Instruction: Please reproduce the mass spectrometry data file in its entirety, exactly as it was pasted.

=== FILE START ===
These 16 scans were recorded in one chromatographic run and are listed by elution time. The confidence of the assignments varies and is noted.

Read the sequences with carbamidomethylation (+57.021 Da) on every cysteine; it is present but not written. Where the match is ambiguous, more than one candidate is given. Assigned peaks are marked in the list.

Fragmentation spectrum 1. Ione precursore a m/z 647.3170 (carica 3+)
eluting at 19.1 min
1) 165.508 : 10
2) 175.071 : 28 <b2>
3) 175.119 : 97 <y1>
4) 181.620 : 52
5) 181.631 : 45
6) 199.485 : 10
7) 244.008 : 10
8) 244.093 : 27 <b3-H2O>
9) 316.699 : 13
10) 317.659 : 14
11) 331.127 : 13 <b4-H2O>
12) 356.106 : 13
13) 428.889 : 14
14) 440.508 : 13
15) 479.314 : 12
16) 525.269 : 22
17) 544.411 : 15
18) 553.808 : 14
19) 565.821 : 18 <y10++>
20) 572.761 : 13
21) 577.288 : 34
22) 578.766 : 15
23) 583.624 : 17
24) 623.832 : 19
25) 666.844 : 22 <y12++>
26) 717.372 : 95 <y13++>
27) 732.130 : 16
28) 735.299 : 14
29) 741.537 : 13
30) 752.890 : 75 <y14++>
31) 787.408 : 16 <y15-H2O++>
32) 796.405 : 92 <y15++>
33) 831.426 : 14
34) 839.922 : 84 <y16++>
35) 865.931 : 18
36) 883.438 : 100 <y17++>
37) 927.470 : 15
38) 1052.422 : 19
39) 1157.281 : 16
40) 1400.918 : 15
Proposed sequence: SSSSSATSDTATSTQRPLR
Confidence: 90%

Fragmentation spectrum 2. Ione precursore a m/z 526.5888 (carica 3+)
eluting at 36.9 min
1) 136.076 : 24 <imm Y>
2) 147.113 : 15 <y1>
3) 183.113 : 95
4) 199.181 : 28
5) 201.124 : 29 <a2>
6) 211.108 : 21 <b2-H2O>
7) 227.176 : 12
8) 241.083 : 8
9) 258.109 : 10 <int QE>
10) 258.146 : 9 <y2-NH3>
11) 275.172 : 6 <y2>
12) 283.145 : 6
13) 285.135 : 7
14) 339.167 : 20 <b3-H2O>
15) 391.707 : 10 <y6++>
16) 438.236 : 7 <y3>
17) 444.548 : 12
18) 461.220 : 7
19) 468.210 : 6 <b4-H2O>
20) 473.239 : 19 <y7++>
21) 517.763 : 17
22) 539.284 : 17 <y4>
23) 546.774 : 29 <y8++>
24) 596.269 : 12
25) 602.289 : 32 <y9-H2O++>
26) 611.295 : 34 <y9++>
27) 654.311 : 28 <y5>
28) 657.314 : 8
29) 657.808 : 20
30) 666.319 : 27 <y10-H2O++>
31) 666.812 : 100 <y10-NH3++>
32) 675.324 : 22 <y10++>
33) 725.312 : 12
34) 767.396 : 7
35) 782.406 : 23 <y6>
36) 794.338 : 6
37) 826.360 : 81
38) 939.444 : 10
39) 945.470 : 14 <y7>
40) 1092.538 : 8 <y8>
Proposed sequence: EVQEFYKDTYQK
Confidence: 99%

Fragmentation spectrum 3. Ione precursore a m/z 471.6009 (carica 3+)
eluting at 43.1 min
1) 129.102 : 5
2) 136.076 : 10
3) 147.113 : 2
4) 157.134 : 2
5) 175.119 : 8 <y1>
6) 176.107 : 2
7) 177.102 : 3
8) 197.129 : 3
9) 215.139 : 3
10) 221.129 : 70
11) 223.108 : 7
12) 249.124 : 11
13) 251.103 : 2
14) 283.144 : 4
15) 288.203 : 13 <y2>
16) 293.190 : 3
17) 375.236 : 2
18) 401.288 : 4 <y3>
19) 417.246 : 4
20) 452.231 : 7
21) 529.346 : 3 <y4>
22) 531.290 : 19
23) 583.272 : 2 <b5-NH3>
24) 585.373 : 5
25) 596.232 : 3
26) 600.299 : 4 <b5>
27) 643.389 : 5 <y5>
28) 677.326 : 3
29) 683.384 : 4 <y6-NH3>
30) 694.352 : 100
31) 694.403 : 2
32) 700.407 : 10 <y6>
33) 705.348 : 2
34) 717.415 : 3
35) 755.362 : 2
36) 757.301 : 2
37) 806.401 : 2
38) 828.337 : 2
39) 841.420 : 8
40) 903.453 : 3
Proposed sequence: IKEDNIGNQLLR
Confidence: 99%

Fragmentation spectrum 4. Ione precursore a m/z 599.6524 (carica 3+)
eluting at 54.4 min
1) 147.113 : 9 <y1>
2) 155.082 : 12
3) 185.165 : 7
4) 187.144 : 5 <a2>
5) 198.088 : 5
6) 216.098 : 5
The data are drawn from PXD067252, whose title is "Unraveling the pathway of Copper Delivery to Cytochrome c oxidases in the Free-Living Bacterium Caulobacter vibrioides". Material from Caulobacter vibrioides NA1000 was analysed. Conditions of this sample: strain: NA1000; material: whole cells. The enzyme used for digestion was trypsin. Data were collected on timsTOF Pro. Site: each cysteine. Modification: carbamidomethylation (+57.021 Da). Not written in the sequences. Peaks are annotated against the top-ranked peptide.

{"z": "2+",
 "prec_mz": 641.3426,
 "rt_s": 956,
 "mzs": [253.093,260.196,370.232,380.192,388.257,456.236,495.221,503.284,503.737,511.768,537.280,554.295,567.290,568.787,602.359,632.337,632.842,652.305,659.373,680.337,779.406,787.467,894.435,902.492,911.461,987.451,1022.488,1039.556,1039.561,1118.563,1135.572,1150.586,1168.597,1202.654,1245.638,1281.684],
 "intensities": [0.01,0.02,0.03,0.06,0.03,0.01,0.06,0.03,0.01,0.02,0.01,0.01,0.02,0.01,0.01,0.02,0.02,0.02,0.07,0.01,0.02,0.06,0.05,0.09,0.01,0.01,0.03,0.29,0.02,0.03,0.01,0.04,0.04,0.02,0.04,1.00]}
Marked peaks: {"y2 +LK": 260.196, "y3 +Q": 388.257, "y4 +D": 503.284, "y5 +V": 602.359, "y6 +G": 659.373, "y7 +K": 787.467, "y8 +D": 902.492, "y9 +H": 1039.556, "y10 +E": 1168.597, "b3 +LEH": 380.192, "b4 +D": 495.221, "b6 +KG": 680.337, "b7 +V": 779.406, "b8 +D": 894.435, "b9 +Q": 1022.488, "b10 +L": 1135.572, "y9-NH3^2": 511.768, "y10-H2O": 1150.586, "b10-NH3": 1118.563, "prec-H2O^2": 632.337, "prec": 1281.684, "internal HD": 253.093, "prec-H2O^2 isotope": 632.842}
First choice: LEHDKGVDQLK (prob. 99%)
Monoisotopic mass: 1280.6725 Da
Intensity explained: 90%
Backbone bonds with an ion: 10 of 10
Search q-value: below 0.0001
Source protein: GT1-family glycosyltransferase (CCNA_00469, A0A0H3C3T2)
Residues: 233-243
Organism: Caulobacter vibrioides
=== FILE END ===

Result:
These 16 scans were recorded in one chromatographic run and are listed by elution time. The confidence of the assignments varies and is noted.

Read the sequences with carbamidomethylation (+57.021 Da) on every cysteine; it is present but not written. Where the match is ambiguous, more than one candidate is given. Assigned peaks are marked in the list.

Fragmentation spectrum 1. Ione precursore a m/z 647.3170 (carica 3+)
eluting at 19.1 min
1) 165.508 : 10
2) 175.071 : 28 <b2>
3) 175.119 : 97 <y1>
4) 181.620 : 52
5) 181.631 : 45
6) 199.485 : 10
7) 244.008 : 10
8) 244.093 : 27 <b3-H2O>
9) 316.699 : 13
10) 317.659 : 14
11) 331.127 : 13 <b4-H2O>
12) 356.106 : 13
13) 428.889 : 14
14) 440.508 : 13
15) 479.314 : 12
16) 525.269 : 22
17) 544.411 : 15
18) 553.808 : 14
19) 565.821 : 18 <y10++>
20) 572.761 : 13
21) 577.288 : 34
22) 578.766 : 15
23) 583.624 : 17
24) 623.832 : 19
25) 666.844 : 22 <y12++>
26) 717.372 : 95 <y13++>
27) 732.130 : 16
28) 735.299 : 14
29) 741.537 : 13
30) 752.890 : 75 <y14++>
31) 787.408 : 16 <y15-H2O++>
32) 796.405 : 92 <y15++>
33) 831.426 : 14
34) 839.922 : 84 <y16++>
35) 865.931 : 18
36) 883.438 : 100 <y17++>
37) 927.470 : 15
38) 1052.422 : 19
39) 1157.281 : 16
40) 1400.918 : 15
Proposed sequence: SSSSSATSDTATSTQRPLR
Confidence: 90%

Fragmentation spectrum 2. Ione precursore a m/z 526.5888 (carica 3+)
eluting at 36.9 min
1) 136.076 : 24 <imm Y>
2) 147.113 : 15 <y1>
3) 183.113 : 95
4) 199.181 : 28
5) 201.124 : 29 <a2>
6) 211.108 : 21 <b2-H2O>
7) 227.176 : 12
8) 241.083 : 8
9) 258.109 : 10 <int QE>
10) 258.146 : 9 <y2-NH3>
11) 275.172 : 6 <y2>
12) 283.145 : 6
13) 285.135 : 7
14) 339.167 : 20 <b3-H2O>
15) 391.707 : 10 <y6++>
16) 438.236 : 7 <y3>
17) 444.548 : 12
18) 461.220 : 7
19) 468.210 : 6 <b4-H2O>
20) 473.239 : 19 <y7++>
21) 517.763 : 17
22) 539.284 : 17 <y4>
23) 546.774 : 29 <y8++>
24) 596.269 : 12
25) 602.289 : 32 <y9-H2O++>
26) 611.295 : 34 <y9++>
27) 654.311 : 28 <y5>
28) 657.314 : 8
29) 657.808 : 20
30) 666.319 : 27 <y10-H2O++>
31) 666.812 : 100 <y10-NH3++>
32) 675.324 : 22 <y10++>
33) 725.312 : 12
34) 767.396 : 7
35) 782.406 : 23 <y6>
36) 794.338 : 6
37) 826.360 : 81
38) 939.444 : 10
39) 945.470 : 14 <y7>
40) 1092.538 : 8 <y8>
Proposed sequence: EVQEFYKDTYQK
Confidence: 99%

Fragmentation spectrum 3. Ione precursore a m/z 471.6009 (carica 3+)
eluting at 43.1 min
1) 129.102 : 5
2) 136.076 : 10
3) 147.113 : 2
4) 157.134 : 2
5) 175.119 : 8 <y1>
6) 176.107 : 2
7) 177.102 : 3
8) 197.129 : 3
9) 215.139 : 3
10) 221.129 : 70
11) 223.108 : 7
12) 249.124 : 11
13) 251.103 : 2
14) 283.144 : 4
15) 288.203 : 13 <y2>
16) 293.190 : 3
17) 375.236 : 2
18) 401.288 : 4 <y3>
19) 417.246 : 4
20) 452.231 : 7
21) 529.346 : 3 <y4>
22) 531.290 : 19
23) 583.272 : 2 <b5-NH3>
24) 585.373 : 5
25) 596.232 : 3
26) 600.299 : 4 <b5>
27) 643.389 : 5 <y5>
28) 677.326 : 3
29) 683.384 : 4 <y6-NH3>
30) 694.352 : 100
31) 694.403 : 2
32) 700.407 : 10 <y6>
33) 705.348 : 2
34) 717.415 : 3
35) 755.362 : 2
36) 757.301 : 2
37) 806.401 : 2
38) 828.337 : 2
39) 841.420 : 8
40) 903.453 : 3
Proposed sequence: IKEDNIGNQLLR
Confidence: 99%

Fragmentation spectrum 4. Ione precursore a m/z 599.6524 (carica 3+)
eluting at 54.4 min
1) 147.113 : 9 <y1>
2) 155.082 : 12
3) 185.165 : 7
4) 187.144 : 5 <a2>
5) 198.088 : 5
6) 216.098 : 5
The data are drawn from PXD067252, whose title is "Unraveling the pathway of Copper Delivery to Cytochrome c oxidases in the Free-Living Bacterium Caulobacter vibrioides". Material from Caulobacter vibrioides NA1000 was analysed. Conditions of this sample: strain: NA1000; material: whole cells. The enzyme used for digestion was trypsin. Data were collected on timsTOF Pro. Site: each cysteine. Modification: carbamidomethylation (+57.021 Da). Not written in the sequences. Peaks are annotated against the top-ranked peptide.

{"z": "2+",
 "prec_mz": 641.3426,
 "rt_s": 956,
 "mzs": [253.093,260.196,370.232,380.192,388.257,456.236,495.221,503.284,503.737,511.768,537.280,554.295,567.290,568.787,602.359,632.337,632.842,652.305,659.373,680.337,779.406,787.467,894.435,902.492,911.461,987.451,1022.488,1039.556,1039.561,1118.563,1135.572,1150.586,1168.597,1202.654,1245.638,1281.684],
 "intensities": [0.01,0.02,0.03,0.06,0.03,0.01,0.06,0.03,0.01,0.02,0.01,0.01,0.02,0.01,0.01,0.02,0.02,0.02,0.07,0.01,0.02,0.06,0.05,0.09,0.01,0.01,0.03,0.29,0.02,0.03,0.01,0.04,0.04,0.02,0.04,1.00]}
Marked peaks: {"y2 +LK": 260.196, "y3 +Q": 388.257, "y4 +D": 503.284, "y5 +V": 602.359, "y6 +G": 659.373, "y7 +K": 787.467, "y8 +D": 902.492, "y9 +H": 1039.556, "y10 +E": 1168.597, "b3 +LEH": 380.192, "b4 +D": 495.221, "b6 +KG": 680.337, "b7 +V": 779.406, "b8 +D": 894.435, "b9 +Q": 1022.488, "b10 +L": 1135.572, "y9-NH3^2": 511.768, "y10-H2O": 1150.586, "b10-NH3": 1118.563, "prec-H2O^2": 632.337, "prec": 1281.684, "internal HD": 253.093, "prec-H2O^2 isotope": 632.842}
First choice: LEHDKGVDQLK (prob. 99%)
Monoisotopic mass: 1280.6725 Da
Intensity explained: 90%
Backbone bonds with an ion: 10 of 10
Search q-value: below 0.0001
Source protein: GT1-family glycosyltransferase (CCNA_00469, A0A0H3C3T2)
Residues: 233-243
Organism: Caulobacter vibrioides